The road was easy walking, if a bit boring, but it only lasted 20 minutes before we reached our turnoff to Wally’s Trail, where we were greeted by dire warnings of a steep trail from not one but two signs, one of which looked to have been put there by North Shore Rescue. And so up we went to find out just how steep this trail was. The narrow path led off from the road through sopping wet trees and berry bushes that quickly soaked my legs as we climbed. And climb we did! It didn’t take long to confirm the warnings at the start, the trail taking a very direct, albeit meandering, line up the steep slope. But we didn’t mind; in fact, I’d go so far as to say we enjoyed it. The footing was soft, which my feet appreciated in my new boots, and the surrounding misty old-growth forest was simply magnificent. And being such a steep trail, there was no pressure to feel like we should have been hiking more quickly.
Up and up we went, passing huge western hemlocks perched on precipitous slopes, some with roots draped over massive boulders, defying gravity. Western hemlocks are sorely under-appreciated trees, and lack protection, at least compared with large cedars and firs. While not record-breaking, the red cedars around us were still impressive and we found ourselves really enjoying the forest, its beauty accentuated by the mist.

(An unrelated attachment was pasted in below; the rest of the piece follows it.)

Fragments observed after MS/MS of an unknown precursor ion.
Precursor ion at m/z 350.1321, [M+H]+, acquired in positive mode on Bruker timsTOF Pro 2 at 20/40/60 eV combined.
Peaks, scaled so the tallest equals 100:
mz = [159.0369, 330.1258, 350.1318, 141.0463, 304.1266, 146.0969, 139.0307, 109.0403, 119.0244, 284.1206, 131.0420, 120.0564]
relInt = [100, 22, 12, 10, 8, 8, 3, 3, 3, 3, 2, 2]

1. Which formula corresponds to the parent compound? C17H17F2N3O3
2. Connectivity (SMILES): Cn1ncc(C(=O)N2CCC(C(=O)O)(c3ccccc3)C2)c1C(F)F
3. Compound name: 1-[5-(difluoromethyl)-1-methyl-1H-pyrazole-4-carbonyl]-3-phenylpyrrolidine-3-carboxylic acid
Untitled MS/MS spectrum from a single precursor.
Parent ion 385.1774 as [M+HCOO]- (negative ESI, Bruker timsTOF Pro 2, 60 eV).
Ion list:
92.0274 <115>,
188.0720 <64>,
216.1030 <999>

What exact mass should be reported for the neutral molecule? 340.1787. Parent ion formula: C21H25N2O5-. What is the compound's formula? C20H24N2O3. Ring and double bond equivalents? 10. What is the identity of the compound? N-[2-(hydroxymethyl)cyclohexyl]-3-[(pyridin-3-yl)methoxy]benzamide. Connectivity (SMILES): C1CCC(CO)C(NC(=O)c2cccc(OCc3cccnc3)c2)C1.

I did my best to knock last night’s rain off the bushes and trees as we walked but it was really in vain and I couldn’t avoid getting soaked, the water beginning to run down my legs and into my boots. Why hadn’t I thought to bring gaiters? Who knows. Light rain was falling now, too, but the temperature was still mild enough for me to continue in my t-shirt, at least while I was on the move.
The gradient finally began to ease and the forest thinned out to patches of heather, berry bushes, and small mountain hemlocks. With the distinct lack of visibility it was impossible to tell if we were getting close to the summit, and when we came to a small clearing, we felt that we had indeed reached the top. It didn’t quite feel right to me, but then my last visit was when snow still covered the ground, so I didn’t have a clear idea of what the summit would even look like. We paused to check the map and realized we still had a couple of hundred metres of wet shrubbery to walk through to reach the main summit. By now the terrain was really quite flat with just a few small undulations, and we walked over the map-designated high-point to reach a rocky clearing that I finally recognized as the summit.